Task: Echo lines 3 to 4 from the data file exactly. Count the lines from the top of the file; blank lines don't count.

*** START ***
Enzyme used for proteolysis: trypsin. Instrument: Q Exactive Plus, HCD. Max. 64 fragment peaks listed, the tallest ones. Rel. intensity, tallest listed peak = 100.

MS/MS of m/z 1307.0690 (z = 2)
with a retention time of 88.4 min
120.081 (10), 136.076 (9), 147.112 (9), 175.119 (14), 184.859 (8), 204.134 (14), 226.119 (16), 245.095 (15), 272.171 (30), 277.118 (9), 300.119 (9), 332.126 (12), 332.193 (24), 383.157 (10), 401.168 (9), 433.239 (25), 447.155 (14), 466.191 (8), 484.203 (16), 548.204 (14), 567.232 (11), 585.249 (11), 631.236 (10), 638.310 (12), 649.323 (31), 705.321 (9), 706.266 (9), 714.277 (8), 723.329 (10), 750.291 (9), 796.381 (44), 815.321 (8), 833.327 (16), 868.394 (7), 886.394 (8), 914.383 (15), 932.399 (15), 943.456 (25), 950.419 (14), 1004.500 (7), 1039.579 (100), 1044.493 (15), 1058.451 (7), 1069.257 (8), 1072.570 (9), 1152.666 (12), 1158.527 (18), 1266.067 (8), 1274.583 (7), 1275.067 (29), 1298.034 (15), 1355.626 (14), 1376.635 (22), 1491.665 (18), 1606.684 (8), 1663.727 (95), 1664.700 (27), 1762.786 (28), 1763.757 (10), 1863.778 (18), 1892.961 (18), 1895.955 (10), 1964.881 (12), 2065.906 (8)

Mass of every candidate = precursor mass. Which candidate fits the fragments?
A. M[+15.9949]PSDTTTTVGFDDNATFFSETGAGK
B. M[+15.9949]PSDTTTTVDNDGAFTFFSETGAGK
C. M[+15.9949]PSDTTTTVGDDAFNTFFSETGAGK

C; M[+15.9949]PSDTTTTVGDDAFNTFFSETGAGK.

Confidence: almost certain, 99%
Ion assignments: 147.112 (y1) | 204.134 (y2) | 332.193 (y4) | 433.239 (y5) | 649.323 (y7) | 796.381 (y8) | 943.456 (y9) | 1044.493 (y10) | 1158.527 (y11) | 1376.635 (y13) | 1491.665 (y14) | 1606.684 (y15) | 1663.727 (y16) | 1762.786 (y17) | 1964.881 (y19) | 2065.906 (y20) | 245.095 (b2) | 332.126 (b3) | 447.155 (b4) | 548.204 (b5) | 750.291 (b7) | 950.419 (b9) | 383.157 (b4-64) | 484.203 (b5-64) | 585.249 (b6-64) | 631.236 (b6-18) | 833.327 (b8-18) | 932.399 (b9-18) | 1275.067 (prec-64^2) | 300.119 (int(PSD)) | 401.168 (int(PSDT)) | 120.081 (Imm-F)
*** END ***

with a retention time of 88.4 min
120.081 (10), 136.076 (9), 147.112 (9), 175.119 (14), 184.859 (8), 204.134 (14), 226.119 (16), 245.095 (15), 272.171 (30), 277.118 (9), 300.119 (9), 332.126 (12), 332.193 (24), 383.157 (10), 401.168 (9), 433.239 (25), 447.155 (14), 466.191 (8), 484.203 (16), 548.204 (14), 567.232 (11), 585.249 (11), 631.236 (10), 638.310 (12), 649.323 (31), 705.321 (9), 706.266 (9), 714.277 (8), 723.329 (10), 750.291 (9), 796.381 (44), 815.321 (8), 833.327 (16), 868.394 (7), 886.394 (8), 914.383 (15), 932.399 (15), 943.456 (25), 950.419 (14), 1004.500 (7), 1039.579 (100), 1044.493 (15), 1058.451 (7), 1069.257 (8), 1072.570 (9), 1152.666 (12), 1158.527 (18), 1266.067 (8), 1274.583 (7), 1275.067 (29), 1298.034 (15), 1355.626 (14), 1376.635 (22), 1491.665 (18), 1606.684 (8), 1663.727 (95), 1664.700 (27), 1762.786 (28), 1763.757 (10), 1863.778 (18), 1892.961 (18), 1895.955 (10), 1964.881 (12), 2065.906 (8)